Gastrointestinal Tract - Colon Histology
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This section of notes provides an overview mainly of adult colon histology, see also notes Intestine Development.
Page also provides further histology background information for Medicine phase 1 Ageing and Endings - Practical Virtual Slides.
This practical class will initially provide an overview of the microanatomy of the normal colon, and discuss the functional significance of the various histological structures. The second part, and majority of the class time, will study of the histopathology of colonic neoplasms. This current page covers only the normal colon histology. This page content is not part of the AE practical class.
- Reabsorption of water and inorganic salts.
- Secretion of mucus that acts as a lubricant during the transport of the intestinal contents.
Large Intestine Structure
- large intestine - cecum (+appendix), colon, rectum (+anal canal)
- colon anatomically four parts - ascending, transverse, descending, and sigmoid.
- layers from lumen outward - mucosa, submucosa, nuscularis externa, adventitia/serosa
- The aim of this practical class is to relate the normal histology of the colon to its function, and to contrast this with the changes that occur in colonic neoplasia.
- The histopathology of colonic neoplasms will be correlated with common clinical features and the biological behaviour of the disease.
- Kumar, V., Abbas, A.K., Fausto, N. and Mitchell, R.N. (2007). Chapter 15. In Robbins' Basic Pathology (8th ed., pp. 579-586). Philadelphia, PA: Elsevier Saunders
UNSW Virtual Slidebox Virtual Slidebox Phase 1 Histology and neoplasms of the colon | Original Virtual Slidebox Phase 1 | Histology Stains
- A mucosa within which exists the epithelium, the intestinal glands (glands of Lieberkuhn), lamina propria and muscularis mucosa. Note that there are NO plicae circulares or villi in the colon but temporary folds exist instead.
- A submucosa
- A muscularis externa containing inner circular and outer longitudinal smooth muscle layers. Note that taeniae coli are not present in this section of colon (Taeniae coli represent 3 broad longitudinal bands of smooth muscle)
- The outermost serosa (Note that the serosa covers the transverse and sigmoid colon and are attached to the body wall by a mesentery which contains loose CT, adipocytes, blood vessels and nerves. The ascending and descending colon are retroperitoneal and the outer layer on their posterior surface is the adventitia)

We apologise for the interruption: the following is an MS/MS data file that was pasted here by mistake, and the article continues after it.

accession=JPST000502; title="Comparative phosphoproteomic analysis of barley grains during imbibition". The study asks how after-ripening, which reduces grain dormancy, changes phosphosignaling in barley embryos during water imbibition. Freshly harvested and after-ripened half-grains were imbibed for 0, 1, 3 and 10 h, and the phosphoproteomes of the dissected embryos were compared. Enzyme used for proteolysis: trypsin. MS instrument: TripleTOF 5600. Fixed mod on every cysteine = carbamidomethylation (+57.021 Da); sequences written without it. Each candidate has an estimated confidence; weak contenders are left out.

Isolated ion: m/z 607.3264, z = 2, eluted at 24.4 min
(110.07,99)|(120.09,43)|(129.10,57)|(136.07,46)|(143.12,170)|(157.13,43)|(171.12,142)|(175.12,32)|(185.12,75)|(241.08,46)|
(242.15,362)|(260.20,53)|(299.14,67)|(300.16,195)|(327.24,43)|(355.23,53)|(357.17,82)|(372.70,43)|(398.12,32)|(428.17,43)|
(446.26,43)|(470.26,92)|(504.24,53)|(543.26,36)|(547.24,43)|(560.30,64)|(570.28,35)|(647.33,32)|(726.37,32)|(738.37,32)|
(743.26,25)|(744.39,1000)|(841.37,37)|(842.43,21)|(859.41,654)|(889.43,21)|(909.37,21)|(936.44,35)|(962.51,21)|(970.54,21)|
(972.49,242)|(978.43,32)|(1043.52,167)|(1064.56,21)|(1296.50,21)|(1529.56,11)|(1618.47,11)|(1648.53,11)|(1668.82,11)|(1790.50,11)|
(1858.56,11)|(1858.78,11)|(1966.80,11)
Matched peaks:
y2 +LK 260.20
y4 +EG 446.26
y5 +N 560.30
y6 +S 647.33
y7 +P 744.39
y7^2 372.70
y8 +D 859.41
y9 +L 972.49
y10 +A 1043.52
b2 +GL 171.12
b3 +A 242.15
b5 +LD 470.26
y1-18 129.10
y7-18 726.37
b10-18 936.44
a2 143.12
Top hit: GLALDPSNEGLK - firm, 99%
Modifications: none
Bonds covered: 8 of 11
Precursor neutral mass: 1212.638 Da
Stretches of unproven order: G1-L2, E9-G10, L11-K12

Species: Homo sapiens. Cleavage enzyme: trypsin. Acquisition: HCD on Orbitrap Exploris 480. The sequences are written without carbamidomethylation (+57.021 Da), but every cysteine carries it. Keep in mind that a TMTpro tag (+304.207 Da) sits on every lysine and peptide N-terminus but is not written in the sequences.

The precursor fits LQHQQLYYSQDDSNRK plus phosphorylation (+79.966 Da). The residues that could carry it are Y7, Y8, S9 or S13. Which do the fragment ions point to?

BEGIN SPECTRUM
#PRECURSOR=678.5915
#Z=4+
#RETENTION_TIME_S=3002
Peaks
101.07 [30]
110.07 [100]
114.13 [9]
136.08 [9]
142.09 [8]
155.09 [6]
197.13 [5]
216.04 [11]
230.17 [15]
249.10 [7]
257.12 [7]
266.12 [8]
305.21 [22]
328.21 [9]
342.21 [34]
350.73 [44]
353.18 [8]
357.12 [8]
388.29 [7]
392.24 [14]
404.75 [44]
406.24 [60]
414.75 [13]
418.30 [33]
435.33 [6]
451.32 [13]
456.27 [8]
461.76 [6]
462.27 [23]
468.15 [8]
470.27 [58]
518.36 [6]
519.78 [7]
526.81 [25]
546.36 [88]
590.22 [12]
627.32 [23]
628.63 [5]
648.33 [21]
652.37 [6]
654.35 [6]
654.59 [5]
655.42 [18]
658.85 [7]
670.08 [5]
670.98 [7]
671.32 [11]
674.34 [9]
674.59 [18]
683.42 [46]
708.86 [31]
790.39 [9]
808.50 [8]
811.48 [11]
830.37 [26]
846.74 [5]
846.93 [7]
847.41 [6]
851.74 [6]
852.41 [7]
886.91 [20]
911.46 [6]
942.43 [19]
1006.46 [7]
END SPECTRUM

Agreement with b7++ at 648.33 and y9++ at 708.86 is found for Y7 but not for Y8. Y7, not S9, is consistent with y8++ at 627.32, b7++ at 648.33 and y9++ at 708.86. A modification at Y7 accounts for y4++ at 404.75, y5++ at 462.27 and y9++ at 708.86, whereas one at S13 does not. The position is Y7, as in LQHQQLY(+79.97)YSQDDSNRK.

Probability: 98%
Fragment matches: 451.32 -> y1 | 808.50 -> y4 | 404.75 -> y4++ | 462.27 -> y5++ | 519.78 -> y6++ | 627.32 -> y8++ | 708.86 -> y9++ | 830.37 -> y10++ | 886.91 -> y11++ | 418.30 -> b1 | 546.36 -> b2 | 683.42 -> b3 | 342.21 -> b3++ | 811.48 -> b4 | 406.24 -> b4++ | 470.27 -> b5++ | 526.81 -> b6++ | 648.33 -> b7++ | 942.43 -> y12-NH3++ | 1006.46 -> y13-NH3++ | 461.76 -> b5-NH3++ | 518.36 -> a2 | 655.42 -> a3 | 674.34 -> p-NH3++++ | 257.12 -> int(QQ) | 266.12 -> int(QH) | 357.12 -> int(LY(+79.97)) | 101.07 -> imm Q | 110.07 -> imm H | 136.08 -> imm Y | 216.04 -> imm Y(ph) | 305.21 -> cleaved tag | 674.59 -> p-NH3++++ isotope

- Lymphatic nodules in the lamina propria and submucosa
- A myenteric (Auerbach) nerve plexus (parasympathetic) exists between the muscularis externa layers.
Crypts of Lieberkühn - (intestinal gland, intestinal crypt) Longitudinal | Transverse
- Colon Histology Links: Ano-Rectal Junction Overview Labeled | Colon Wall Labeled | Colon Mucosa Labeled | Colon Overview | Ano-Rectal Junction Overview | Intestinal Gland - longitudinal van Gieson | Intestinal Gland - transverse van Gieson | Intestinal Gland - longitudinal H&E | Intestinal Gland - transverse H&E | GIT Histology | Gastrointestinal Tract Development
- UWA Blue Histology Gastrointestinal Tract - colon
- UNSW Virtual Slidebox Virtual Slidebox Phase 1
- Virtual Slidebox of Histology (USA) Gastrointestinal tract | Human Colon
- Anatomy of the Human Body (H. Gray, 1918.) historical anatomy text The Large Intestine
- Medline Plus Colorectal polyps | Colorectal Cancer
- Search NCBI Bookshelf - colon histology | Pubmed - colon histology
- adenoma - clinical term for a tumour of glandular origin.
- adipocytes - fat cells. In the large intestine seen clustered within appendices epiploicae.
- adventitia - (tunica adventitia) outermost connective tissue layer covering the gastrointestinal tract of the ascending colon, descending colon and the rectum (retroperitoneal structures are covered in adventitia, peritoneal structures are covered in serosa). The transverse colon is peritoneal and therefore covered in a serosa.
- anal columns - the 5 to 10 longitudinal folds formed by the mucosa of the anal canal, each column contains a terminal branch of the superior rectal artery and vein.